Alvar Aalto began designing furnishing in the late 1920s as a natural extension of his architectural projects. To Aalto, a piece of furniture was not simply an isolated object. He saw furniture as part of a harmonious interior. In fact, he described furniture and architecture as branches of the same tree.

Born in Finland in 1898, invoking nature was typical–and natural–for Aalto. Finland’s forests and lake landscapes were an unending source of inspiration and spiritual renewal for him. Nature offered countless themes to which he applied his own interpretation. 

From this philosophical foundation, he and a handful of fellow designers started a movement against what they viewed as the dehumanizing impact of the Machine Age. So, he posed what was considered a radical alternative. He brought a human perspective to design and, in the process, became a pioneer of modernism. His message: aesthetics and functionality belong to all.

Yet Aalto did not turn his back on technology. Rather, he viewed art and technology as inextricably linked and developed innovative production methods that allowed him to mold birch into organic, curvilinear shapes.

The idea of opening up his closed loop frame so that it could provide a springiness similar to that of cantilevered, tubular chairs was simple to formulate, but difficult to achieve. The first satisfactory results were reached when the tubular base of a child’s chair was translated into a base of laminated birch. An adult chair with a springy base of wood was shown for the first time in Helsinki, Finland in 1932. To this day, his simple, functional, and beautiful designs fit right in.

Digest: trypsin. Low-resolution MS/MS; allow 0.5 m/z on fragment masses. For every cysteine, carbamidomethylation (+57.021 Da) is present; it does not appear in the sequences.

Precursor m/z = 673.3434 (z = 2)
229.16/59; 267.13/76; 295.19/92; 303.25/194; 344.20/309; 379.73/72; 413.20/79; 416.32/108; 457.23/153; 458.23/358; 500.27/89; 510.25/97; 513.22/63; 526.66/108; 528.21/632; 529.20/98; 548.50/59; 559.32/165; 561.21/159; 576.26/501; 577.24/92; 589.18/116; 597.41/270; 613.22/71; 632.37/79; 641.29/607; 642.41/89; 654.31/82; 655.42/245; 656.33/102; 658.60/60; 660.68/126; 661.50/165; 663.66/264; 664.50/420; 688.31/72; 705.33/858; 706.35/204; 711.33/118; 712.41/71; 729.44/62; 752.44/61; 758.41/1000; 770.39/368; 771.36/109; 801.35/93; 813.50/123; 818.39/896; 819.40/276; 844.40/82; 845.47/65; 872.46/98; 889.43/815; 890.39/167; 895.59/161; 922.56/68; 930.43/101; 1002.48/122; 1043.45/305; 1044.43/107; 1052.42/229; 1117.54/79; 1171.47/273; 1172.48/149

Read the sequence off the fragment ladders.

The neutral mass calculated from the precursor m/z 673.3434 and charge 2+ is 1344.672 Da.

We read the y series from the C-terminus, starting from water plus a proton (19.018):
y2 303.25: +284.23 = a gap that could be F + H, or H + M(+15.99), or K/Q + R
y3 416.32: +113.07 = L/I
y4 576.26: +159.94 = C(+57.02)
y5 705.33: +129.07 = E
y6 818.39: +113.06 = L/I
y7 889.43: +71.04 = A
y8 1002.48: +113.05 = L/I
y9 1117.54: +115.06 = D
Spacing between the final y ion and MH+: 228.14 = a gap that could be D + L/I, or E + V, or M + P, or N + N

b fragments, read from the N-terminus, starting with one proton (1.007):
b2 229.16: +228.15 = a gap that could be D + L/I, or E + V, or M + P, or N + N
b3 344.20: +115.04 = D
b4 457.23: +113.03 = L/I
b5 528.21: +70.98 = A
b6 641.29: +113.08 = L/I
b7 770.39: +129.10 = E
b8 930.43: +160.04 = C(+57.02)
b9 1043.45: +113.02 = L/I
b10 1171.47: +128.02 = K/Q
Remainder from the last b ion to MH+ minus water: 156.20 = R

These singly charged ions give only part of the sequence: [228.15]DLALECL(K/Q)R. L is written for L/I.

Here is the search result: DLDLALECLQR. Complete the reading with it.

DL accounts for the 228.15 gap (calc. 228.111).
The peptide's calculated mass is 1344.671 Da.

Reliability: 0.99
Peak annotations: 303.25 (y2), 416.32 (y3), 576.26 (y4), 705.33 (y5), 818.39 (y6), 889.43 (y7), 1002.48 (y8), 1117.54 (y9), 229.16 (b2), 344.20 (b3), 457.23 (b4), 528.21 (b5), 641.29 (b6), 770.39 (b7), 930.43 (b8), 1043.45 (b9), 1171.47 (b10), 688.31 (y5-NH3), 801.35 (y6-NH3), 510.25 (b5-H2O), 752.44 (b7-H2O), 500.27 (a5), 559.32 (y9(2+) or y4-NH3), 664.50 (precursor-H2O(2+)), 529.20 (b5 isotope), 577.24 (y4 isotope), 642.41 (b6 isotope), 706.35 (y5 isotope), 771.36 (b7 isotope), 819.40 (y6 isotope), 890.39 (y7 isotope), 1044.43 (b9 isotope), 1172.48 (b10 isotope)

The Armchair 400 is one of his most successful designs, and it is part of Museum of Modern Art’s permanent collection

Herman Miller: Aalto Armchair 406

Introduced in 1938-39, the popular Armchair 406 has a laminated, cantilevered birch frame with solid birch cross-rails. It’s lightweight and easy to manoeuvre, as well as strong and durable–a comfortable chair for guests in a living room, lounge, or waiting area.

Features and Benefits of the Aalto Armchair 406

  • Unique Design 
  • Comfortable seat. The webbed suspension is made of linen and framed in laminated birch; the seat and back are shaped to provide a slight recline; the web provides aeration.
  • Receptive feel. Aalto opened his closed-loop models, like the Armchair 41, to create this cantilevered design.
  • Ample size. The seat is 28″ deep and 25″ wide, with a high back (34″). 
  • Distinctive Aesthetic 
  • Choice of webbing. Black and natural linen are available.
  • Contemporary look. With its trim profile and open design, the chair is a classic of modern design.
  • Beautiful patina. Birch ages gracefully, taking on a rich, honey color. 
  • Environmentally Sound 
  • Good wood. Birch is a nontropical, renewable resource; two birch trees are planted for every one used in the production of Aalto furniture.
  • Less waste, less glue. Laminates are 3-mm thick, so fewer plies and less glue are used.
  • Handcrafted. Less industrial processing is needed.
  • Durable. Aalto furniture is built to last from generation to generation. 

Design Story of the Aalto Armchair 406

Alvar Aalto began designing furnishing in the late 1920s as a natural extension of his architectural projects. To Aalto, a piece of furniture was not simply an isolated object. He saw furniture as part of a harmonious interior. In fact, he described furniture and architecture as branches of the same tree.

Born in Finland in 1898, invoking nature was typical–and natural–for Aalto. Finland’s forests and lake landscapes were an unending source of inspiration and spiritual renewal for him. Nature offered countless themes to which he applied his own interpretation. 

From this philosophical foundation, he and a handful of fellow designers started a movement against what they viewed as the dehumanizing impact of the Machine Age. So, he posed what was considered a radical alternative. He brought a human perspective to design and, in the process, became a pioneer of modernism. His message: aesthetics and functionality belong to all.

Yet Aalto did not turn his back on technology. Rather, he viewed art and technology as inextricably linked and developed innovative production methods that allowed him to mold birch into organic, curvilinear shapes.